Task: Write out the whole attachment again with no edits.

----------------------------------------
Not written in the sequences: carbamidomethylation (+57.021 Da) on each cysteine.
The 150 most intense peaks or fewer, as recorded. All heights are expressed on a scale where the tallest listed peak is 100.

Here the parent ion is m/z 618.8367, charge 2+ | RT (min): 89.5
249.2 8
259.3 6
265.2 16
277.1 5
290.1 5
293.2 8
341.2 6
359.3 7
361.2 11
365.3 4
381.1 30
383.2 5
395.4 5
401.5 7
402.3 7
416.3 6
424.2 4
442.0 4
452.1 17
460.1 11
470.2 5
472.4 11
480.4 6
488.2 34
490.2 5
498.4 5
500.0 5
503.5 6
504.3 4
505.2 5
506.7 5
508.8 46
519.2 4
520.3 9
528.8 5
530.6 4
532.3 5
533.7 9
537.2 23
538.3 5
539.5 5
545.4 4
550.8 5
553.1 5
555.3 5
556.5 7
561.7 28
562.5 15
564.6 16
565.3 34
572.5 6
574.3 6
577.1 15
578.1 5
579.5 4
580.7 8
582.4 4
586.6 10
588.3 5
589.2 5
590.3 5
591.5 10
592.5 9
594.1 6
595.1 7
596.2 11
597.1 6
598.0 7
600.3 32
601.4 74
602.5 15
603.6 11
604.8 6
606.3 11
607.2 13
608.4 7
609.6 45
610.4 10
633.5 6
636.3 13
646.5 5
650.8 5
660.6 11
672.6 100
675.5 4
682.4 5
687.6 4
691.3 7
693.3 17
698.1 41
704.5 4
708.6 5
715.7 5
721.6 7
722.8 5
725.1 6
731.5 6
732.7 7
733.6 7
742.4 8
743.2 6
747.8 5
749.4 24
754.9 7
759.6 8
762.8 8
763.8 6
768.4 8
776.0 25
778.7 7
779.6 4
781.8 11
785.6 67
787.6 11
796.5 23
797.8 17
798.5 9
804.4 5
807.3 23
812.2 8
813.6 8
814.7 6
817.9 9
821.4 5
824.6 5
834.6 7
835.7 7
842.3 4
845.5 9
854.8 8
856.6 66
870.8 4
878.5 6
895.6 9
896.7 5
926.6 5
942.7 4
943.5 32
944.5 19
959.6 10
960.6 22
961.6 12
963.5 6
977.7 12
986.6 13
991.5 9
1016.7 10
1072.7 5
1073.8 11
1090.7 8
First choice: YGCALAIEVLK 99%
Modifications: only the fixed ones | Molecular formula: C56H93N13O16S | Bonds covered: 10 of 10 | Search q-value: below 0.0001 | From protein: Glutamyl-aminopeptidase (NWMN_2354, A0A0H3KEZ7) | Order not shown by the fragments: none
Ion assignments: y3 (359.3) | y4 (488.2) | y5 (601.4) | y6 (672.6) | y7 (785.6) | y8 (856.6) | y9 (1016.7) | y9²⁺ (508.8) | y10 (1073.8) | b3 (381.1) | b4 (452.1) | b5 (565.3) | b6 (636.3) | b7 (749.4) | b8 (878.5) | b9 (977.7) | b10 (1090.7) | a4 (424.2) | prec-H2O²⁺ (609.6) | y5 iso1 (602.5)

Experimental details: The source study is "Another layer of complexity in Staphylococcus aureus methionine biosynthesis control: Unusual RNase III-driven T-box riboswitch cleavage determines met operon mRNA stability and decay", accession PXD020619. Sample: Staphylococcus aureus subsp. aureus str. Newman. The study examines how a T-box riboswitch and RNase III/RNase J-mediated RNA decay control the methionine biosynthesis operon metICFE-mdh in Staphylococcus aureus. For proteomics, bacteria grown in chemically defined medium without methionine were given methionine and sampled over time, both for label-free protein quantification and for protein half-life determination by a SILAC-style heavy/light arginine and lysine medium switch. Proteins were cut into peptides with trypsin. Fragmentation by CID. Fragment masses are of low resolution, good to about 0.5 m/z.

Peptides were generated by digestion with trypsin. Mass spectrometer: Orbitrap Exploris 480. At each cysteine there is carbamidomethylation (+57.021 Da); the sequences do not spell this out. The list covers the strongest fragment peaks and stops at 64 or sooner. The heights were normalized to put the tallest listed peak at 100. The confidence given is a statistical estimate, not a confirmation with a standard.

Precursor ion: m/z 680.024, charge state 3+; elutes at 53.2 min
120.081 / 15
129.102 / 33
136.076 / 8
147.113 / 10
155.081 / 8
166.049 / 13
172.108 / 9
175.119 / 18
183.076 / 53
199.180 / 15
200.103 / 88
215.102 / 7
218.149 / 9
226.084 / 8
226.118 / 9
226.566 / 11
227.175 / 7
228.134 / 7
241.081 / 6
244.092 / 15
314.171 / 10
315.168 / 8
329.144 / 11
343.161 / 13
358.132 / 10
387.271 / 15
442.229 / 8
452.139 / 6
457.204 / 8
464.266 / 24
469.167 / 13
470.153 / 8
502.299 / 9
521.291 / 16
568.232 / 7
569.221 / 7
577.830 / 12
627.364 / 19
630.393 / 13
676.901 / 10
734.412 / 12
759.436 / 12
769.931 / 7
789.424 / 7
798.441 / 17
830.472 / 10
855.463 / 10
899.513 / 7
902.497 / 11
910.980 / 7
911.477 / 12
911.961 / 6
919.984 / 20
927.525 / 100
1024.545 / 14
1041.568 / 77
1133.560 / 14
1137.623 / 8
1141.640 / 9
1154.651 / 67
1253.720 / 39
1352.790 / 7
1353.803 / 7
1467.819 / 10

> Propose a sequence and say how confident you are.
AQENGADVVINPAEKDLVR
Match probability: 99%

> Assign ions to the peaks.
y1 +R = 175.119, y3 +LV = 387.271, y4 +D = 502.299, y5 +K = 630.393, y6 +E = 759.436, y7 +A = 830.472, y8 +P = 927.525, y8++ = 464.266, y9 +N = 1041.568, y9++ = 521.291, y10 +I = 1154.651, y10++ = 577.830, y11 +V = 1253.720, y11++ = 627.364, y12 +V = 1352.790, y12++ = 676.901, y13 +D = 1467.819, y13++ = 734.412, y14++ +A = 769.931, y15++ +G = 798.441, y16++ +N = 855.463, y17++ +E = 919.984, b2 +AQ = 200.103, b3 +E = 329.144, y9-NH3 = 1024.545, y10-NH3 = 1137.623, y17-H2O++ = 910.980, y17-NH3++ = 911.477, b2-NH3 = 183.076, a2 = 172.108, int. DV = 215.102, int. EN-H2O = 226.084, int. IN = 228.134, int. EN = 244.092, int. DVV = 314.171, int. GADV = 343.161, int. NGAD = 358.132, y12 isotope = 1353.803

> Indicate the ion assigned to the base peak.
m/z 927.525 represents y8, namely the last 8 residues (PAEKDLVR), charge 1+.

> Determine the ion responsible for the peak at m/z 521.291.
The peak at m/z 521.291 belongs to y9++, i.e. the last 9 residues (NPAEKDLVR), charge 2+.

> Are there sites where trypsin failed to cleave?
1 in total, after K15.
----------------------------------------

Not written in the sequences: carbamidomethylation (+57.021 Da) on each cysteine.
The 150 most intense peaks or fewer, as recorded. All heights are expressed on a scale where the tallest listed peak is 100.

Here the parent ion is m/z 618.8367, charge 2+ | RT (min): 89.5
249.2 8
259.3 6
265.2 16
277.1 5
290.1 5
293.2 8
341.2 6
359.3 7
361.2 11
365.3 4
381.1 30
383.2 5
395.4 5
401.5 7
402.3 7
416.3 6
424.2 4
442.0 4
452.1 17
460.1 11
470.2 5
472.4 11
480.4 6
488.2 34
490.2 5
498.4 5
500.0 5
503.5 6
504.3 4
505.2 5
506.7 5
508.8 46
519.2 4
520.3 9
528.8 5
530.6 4
532.3 5
533.7 9
537.2 23
538.3 5
539.5 5
545.4 4
550.8 5
553.1 5
555.3 5
556.5 7
561.7 28
562.5 15
564.6 16
565.3 34
572.5 6
574.3 6
577.1 15
578.1 5
579.5 4
580.7 8
582.4 4
586.6 10
588.3 5
589.2 5
590.3 5
591.5 10
592.5 9
594.1 6
595.1 7
596.2 11
597.1 6
598.0 7
600.3 32
601.4 74
602.5 15
603.6 11
604.8 6
606.3 11
607.2 13
608.4 7
609.6 45
610.4 10
633.5 6
636.3 13
646.5 5
650.8 5
660.6 11
672.6 100
675.5 4
682.4 5
687.6 4
691.3 7
693.3 17
698.1 41
704.5 4
708.6 5
715.7 5
721.6 7
722.8 5
725.1 6
731.5 6
732.7 7
733.6 7
742.4 8
743.2 6
747.8 5
749.4 24
754.9 7
759.6 8
762.8 8
763.8 6
768.4 8
776.0 25
778.7 7
779.6 4
781.8 11
785.6 67
787.6 11
796.5 23
797.8 17
798.5 9
804.4 5
807.3 23
812.2 8
813.6 8
814.7 6
817.9 9
821.4 5
824.6 5
834.6 7
835.7 7
842.3 4
845.5 9
854.8 8
856.6 66
870.8 4
878.5 6
895.6 9
896.7 5
926.6 5
942.7 4
943.5 32
944.5 19
959.6 10
960.6 22
961.6 12
963.5 6
977.7 12
986.6 13
991.5 9
1016.7 10
1072.7 5
1073.8 11
1090.7 8
First choice: YGCALAIEVLK 99%
Modifications: only the fixed ones | Molecular formula: C56H93N13O16S | Bonds covered: 10 of 10 | Search q-value: below 0.0001 | From protein: Glutamyl-aminopeptidase (NWMN_2354, A0A0H3KEZ7) | Order not shown by the fragments: none
Ion assignments: y3 (359.3) | y4 (488.2) | y5 (601.4) | y6 (672.6) | y7 (785.6) | y8 (856.6) | y9 (1016.7) | y9²⁺ (508.8) | y10 (1073.8) | b3 (381.1) | b4 (452.1) | b5 (565.3) | b6 (636.3) | b7 (749.4) | b8 (878.5) | b9 (977.7) | b10 (1090.7) | a4 (424.2) | prec-H2O²⁺ (609.6) | y5 iso1 (602.5)

Experimental details: The source study is "Another layer of complexity in Staphylococcus aureus methionine biosynthesis control: Unusual RNase III-driven T-box riboswitch cleavage determines met operon mRNA stability and decay", accession PXD020619. Sample: Staphylococcus aureus subsp. aureus str. Newman. The study examines how a T-box riboswitch and RNase III/RNase J-mediated RNA decay control the methionine biosynthesis operon metICFE-mdh in Staphylococcus aureus. For proteomics, bacteria grown in chemically defined medium without methionine were given methionine and sampled over time, both for label-free protein quantification and for protein half-life determination by a SILAC-style heavy/light arginine and lysine medium switch. Proteins were cut into peptides with trypsin. Fragmentation by CID. Fragment masses are of low resolution, good to about 0.5 m/z.

Peptides were generated by digestion with trypsin. Mass spectrometer: Orbitrap Exploris 480. At each cysteine there is carbamidomethylation (+57.021 Da); the sequences do not spell this out. The list covers the strongest fragment peaks and stops at 64 or sooner. The heights were normalized to put the tallest listed peak at 100. The confidence given is a statistical estimate, not a confirmation with a standard.

Precursor ion: m/z 680.024, charge state 3+; elutes at 53.2 min
120.081 / 15
129.102 / 33
136.076 / 8
147.113 / 10
155.081 / 8
166.049 / 13
172.108 / 9
175.119 / 18
183.076 / 53
199.180 / 15
200.103 / 88
215.102 / 7
218.149 / 9
226.084 / 8
226.118 / 9
226.566 / 11
227.175 / 7
228.134 / 7
241.081 / 6
244.092 / 15
314.171 / 10
315.168 / 8
329.144 / 11
343.161 / 13
358.132 / 10
387.271 / 15
442.229 / 8
452.139 / 6
457.204 / 8
464.266 / 24
469.167 / 13
470.153 / 8
502.299 / 9
521.291 / 16
568.232 / 7
569.221 / 7
577.830 / 12
627.364 / 19
630.393 / 13
676.901 / 10
734.412 / 12
759.436 / 12
769.931 / 7
789.424 / 7
798.441 / 17
830.472 / 10
855.463 / 10
899.513 / 7
902.497 / 11
910.980 / 7
911.477 / 12
911.961 / 6
919.984 / 20
927.525 / 100
1024.545 / 14
1041.568 / 77
1133.560 / 14
1137.623 / 8
1141.640 / 9
1154.651 / 67
1253.720 / 39
1352.790 / 7
1353.803 / 7
1467.819 / 10

> Propose a sequence and say how confident you are.
AQENGADVVINPAEKDLVR
Match probability: 99%

> Assign ions to the peaks.
y1 +R = 175.119, y3 +LV = 387.271, y4 +D = 502.299, y5 +K = 630.393, y6 +E = 759.436, y7 +A = 830.472, y8 +P = 927.525, y8++ = 464.266, y9 +N = 1041.568, y9++ = 521.291, y10 +I = 1154.651, y10++ = 577.830, y11 +V = 1253.720, y11++ = 627.364, y12 +V = 1352.790, y12++ = 676.901, y13 +D = 1467.819, y13++ = 734.412, y14++ +A = 769.931, y15++ +G = 798.441, y16++ +N = 855.463, y17++ +E = 919.984, b2 +AQ = 200.103, b3 +E = 329.144, y9-NH3 = 1024.545, y10-NH3 = 1137.623, y17-H2O++ = 910.980, y17-NH3++ = 911.477, b2-NH3 = 183.076, a2 = 172.108, int. DV = 215.102, int. EN-H2O = 226.084, int. IN = 228.134, int. EN = 244.092, int. DVV = 314.171, int. GADV = 343.161, int. NGAD = 358.132, y12 isotope = 1353.803

> Indicate the ion assigned to the base peak.
m/z 927.525 represents y8, namely the last 8 residues (PAEKDLVR), charge 1+.

> Determine the ion responsible for the peak at m/z 521.291.
The peak at m/z 521.291 belongs to y9++, i.e. the last 9 residues (NPAEKDLVR), charge 2+.

> Are there sites where trypsin failed to cleave?
1 in total, after K15.